Note that most of those pink values on the net fluxes row come from Friedlingstein et al (2020), who describe them as "the overall perturbation of the global carbon cycle caused by anthropogenic activities". Where I think this figure differs from Friedlingstein et al slightly is that it imposes closure of the cumulative 1750 to 2019 carbon fluxes (see column 1 of Table 5.1), which means that the budgetary imbalance of 20 PgC going back to 1850 is assigned to the pre-industrial land and ocean sinks.

Re the oceans, in some ways this is a simpler case than the land. All parts of the ocean are continually exchanging CO2 with the atmosphere: some CO2 molecules dissolve into surface waters (entering through diffusion or bubble entrainment and collapse), and some CO2 molecules outgas from surface waters (leaving through diffusion or bubble cavitation). Figure 5.12 shows estimates of those gross fluxes in 1750 in yellow: 54.0 PgC/yr entering the ocean and 54.6 PgC/yr leaving the ocean, giving a net loss from the ocean to atmosphere of 0.6 PgC/yr.

Anthropogenic emissions have perturbed the system so that there are now gross CO2 fluxes of 54.0+25.5=79.5 PgC/yr entering and 54.6+23.0=77.6 PgC/yr leaving the ocean, giving a net gain of CO2 by the ocean of -0.6+2.5=1.9 PgC/yr. Both of those gross fluxes have increased because the CO2 concentrations in the atmosphere and surface ocean have both increased but, on average, the atmospheric concentration has increased more. This produces a gradient in CO2 concentration across the atmosphere-ocean interface that drives the net flux into the ocean. This gradient is maintained partly by continued fossil fuel emissions into the atmosphere and partly by physical and biological ocean processes that transfer dissolved CO2 down away from the surface into deeper ocean waters.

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  • $\begingroup$ Re Question 1: Thank you for your response. Some food for thought. What I read from your response is that the 29 (red) alongside Gross photosynthesis is mainly due to CO2 fertilization. Makes sense as a partial, temporary (as are all bio-sequestration options relative to geological options) consequence of increased CO2 concentration in the atmosphere. Re Question 2: Any thoughts regarding the Net ocean flux and the Ocean-atmosphere gas exchange items I inquired about, e.g. 54.6 (orange), 23 (red) and 54.0 (orange) and 25.5 (red) items? Thank you again ... $\endgroup$ Jun 21 at 2:35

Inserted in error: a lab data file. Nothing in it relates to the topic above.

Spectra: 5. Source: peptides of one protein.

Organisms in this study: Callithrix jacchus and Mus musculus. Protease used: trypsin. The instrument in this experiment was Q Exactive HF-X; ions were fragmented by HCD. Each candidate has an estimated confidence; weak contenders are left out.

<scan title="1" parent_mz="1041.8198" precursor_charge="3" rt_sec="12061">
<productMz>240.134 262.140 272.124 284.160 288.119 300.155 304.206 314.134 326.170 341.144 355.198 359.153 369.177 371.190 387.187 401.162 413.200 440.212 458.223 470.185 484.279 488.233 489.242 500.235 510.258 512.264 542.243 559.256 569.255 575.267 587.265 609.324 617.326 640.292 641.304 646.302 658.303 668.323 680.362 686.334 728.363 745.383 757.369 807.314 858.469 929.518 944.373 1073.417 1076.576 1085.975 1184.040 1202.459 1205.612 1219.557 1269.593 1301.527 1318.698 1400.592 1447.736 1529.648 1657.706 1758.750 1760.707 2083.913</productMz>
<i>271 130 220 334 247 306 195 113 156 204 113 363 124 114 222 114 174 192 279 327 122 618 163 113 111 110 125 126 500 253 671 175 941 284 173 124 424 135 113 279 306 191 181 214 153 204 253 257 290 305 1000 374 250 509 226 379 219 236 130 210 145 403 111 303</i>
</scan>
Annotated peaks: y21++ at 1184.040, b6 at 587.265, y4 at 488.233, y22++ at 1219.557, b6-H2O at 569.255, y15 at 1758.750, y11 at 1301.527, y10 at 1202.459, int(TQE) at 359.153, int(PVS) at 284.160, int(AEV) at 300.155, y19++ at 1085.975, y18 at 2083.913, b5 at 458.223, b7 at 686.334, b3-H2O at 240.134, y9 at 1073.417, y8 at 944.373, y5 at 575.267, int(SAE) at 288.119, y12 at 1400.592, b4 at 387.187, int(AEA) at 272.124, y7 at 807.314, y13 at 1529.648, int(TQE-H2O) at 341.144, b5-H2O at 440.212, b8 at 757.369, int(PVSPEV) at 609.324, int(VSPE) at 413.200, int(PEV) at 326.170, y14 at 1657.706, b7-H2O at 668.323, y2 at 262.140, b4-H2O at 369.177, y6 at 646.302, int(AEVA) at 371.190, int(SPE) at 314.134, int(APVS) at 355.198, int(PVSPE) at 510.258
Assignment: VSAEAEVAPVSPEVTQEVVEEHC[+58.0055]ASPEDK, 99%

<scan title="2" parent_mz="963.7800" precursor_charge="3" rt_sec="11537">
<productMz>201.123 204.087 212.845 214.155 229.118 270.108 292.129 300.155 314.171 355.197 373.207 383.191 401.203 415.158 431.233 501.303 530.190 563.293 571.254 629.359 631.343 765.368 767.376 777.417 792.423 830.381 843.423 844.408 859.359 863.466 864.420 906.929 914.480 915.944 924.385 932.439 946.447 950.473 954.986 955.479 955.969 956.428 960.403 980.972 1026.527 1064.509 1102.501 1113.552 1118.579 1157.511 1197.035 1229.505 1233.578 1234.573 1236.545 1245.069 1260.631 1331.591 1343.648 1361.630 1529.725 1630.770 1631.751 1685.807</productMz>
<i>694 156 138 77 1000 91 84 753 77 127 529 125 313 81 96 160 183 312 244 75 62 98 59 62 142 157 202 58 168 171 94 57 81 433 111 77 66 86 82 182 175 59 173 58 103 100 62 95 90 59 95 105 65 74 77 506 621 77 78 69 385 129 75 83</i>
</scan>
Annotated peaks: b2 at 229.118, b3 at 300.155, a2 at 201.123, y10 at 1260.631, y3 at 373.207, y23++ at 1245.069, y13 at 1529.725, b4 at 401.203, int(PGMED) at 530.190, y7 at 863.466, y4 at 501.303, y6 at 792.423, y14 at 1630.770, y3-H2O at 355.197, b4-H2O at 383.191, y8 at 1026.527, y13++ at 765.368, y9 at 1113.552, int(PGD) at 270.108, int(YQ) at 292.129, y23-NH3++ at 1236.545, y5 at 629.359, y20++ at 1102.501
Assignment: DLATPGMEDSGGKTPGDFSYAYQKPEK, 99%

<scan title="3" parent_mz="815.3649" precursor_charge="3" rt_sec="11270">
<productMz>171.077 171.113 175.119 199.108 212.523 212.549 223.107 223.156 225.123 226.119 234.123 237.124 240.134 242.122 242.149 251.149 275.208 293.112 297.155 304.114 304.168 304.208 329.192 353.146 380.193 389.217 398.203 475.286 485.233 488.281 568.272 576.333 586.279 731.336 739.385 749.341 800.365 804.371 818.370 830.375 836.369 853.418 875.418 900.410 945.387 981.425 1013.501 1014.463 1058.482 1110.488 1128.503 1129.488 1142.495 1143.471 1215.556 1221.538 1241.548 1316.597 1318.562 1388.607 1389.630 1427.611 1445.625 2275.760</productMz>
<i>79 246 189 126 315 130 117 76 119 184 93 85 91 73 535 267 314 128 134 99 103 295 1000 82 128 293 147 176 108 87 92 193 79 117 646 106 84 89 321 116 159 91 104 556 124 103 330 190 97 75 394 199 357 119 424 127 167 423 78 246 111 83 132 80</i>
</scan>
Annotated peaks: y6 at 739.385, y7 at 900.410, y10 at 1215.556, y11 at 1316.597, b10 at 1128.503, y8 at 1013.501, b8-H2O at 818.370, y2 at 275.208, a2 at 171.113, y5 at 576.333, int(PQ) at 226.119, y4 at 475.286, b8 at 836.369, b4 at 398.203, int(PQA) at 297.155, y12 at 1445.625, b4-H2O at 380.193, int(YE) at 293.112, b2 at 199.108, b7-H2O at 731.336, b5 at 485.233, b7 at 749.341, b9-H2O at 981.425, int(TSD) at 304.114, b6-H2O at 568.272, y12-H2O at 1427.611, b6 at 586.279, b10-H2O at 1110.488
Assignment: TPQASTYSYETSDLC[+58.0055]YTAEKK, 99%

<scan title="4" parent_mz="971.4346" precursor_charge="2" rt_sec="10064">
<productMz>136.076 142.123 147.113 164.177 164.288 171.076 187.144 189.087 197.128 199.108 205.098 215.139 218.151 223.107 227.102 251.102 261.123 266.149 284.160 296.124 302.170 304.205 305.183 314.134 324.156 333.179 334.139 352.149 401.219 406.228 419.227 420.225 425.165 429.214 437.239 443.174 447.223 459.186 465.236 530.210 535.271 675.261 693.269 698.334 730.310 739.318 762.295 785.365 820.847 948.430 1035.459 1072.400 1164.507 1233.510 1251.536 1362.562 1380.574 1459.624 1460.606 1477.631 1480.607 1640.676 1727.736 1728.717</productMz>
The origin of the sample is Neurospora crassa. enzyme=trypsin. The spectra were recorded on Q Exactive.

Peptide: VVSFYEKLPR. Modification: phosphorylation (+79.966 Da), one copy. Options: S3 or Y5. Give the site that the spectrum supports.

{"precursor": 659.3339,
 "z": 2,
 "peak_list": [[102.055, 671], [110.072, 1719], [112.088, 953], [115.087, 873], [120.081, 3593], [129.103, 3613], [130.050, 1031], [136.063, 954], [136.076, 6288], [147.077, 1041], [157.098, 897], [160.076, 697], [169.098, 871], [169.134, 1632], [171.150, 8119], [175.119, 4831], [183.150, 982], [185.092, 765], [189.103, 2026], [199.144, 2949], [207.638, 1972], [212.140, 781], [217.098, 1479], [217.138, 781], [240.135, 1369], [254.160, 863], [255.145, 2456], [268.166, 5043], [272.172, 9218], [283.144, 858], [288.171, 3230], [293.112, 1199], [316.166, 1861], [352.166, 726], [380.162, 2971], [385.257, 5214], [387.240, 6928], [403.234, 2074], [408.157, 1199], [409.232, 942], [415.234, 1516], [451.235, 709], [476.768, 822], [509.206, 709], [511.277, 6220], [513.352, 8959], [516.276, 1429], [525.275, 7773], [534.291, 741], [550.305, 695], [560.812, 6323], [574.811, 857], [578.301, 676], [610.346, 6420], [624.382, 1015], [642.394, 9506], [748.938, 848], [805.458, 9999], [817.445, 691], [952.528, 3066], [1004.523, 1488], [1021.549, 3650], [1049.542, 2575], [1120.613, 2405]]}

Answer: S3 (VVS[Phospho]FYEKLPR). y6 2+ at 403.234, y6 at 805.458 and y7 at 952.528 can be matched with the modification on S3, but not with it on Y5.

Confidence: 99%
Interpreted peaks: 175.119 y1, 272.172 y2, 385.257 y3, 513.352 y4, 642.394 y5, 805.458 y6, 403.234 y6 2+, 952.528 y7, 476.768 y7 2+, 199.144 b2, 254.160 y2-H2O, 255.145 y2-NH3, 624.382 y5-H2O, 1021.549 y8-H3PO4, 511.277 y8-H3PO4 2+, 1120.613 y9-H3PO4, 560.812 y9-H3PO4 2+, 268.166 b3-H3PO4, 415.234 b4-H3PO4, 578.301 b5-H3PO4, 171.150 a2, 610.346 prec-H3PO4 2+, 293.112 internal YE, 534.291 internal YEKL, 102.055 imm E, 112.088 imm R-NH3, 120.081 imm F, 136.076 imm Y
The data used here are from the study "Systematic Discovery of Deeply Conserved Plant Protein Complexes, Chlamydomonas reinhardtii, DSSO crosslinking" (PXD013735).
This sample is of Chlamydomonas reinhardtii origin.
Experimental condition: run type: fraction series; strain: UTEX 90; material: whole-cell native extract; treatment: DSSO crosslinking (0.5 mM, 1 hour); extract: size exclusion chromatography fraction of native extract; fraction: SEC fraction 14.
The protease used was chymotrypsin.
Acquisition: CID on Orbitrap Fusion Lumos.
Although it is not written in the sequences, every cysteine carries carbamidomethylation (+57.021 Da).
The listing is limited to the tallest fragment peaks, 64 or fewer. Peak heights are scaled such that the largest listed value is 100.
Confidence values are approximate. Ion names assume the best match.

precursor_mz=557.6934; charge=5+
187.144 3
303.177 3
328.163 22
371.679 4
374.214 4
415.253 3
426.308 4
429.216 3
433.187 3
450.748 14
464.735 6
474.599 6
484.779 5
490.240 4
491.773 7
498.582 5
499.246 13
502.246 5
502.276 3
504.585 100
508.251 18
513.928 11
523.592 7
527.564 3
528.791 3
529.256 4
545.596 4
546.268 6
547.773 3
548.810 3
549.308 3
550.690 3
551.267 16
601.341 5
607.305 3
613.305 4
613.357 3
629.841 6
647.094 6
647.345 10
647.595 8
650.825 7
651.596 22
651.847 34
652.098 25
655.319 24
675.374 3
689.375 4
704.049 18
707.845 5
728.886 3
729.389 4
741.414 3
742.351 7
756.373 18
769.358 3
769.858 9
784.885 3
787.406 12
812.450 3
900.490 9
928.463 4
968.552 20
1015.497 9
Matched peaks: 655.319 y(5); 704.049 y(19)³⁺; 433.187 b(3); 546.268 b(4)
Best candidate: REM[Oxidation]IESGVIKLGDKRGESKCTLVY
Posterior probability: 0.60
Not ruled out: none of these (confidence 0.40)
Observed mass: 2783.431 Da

• $\begingroup$ Thank you for the summary assessment of the carbon fluxes to and from the ocean, as outlined in Figure 5.12. My second question concerns what is behind the individual to/from quantities, as they represent distinct mechanisms and/or processes for CO2 absorption and/or release (or why else would they be there?). I've obtained a copy of the Friedlingstein, P. et al. report for 2020 (the apparent source document for the Ocean-atmosphere gas exchange items). I will have a look to see what gems may lie therein. Thank you for all your comments. Any additional details would be greatly appreciated! $\endgroup$ Jun 21 at 23:23
  • $\begingroup$ Thank you for your edited comments. Apologies for not noticing your edited comments sooner. Re: "some CO2 molecules dissolve into surface waters (entering through diffusion or bubble entrainment and collapse), and some CO2 molecules outgas from surface waters (leaving through diffusion or bubble cavitation)." Are there any notes in the IPCC/Earth Syst. Sci. Data (or any other reports) that mention CO2 absorption through diffusion or bubble entrainment and collapse, or CO2 outgassing by diffusion or bubble cavitation that I can investigate further? $\endgroup$ Jun 22 at 5:10
  • $\begingroup$ @RosesBouquet Most of that process detail will be several levels deeper into the literature than the IPCC report or even summary papers like Friedlingstein. Maybe look at recent review papers (e.g. Crisp) or back to some early work (e.g. Bolin). $\endgroup$
    – Deditos
    Jun 22 at 9:31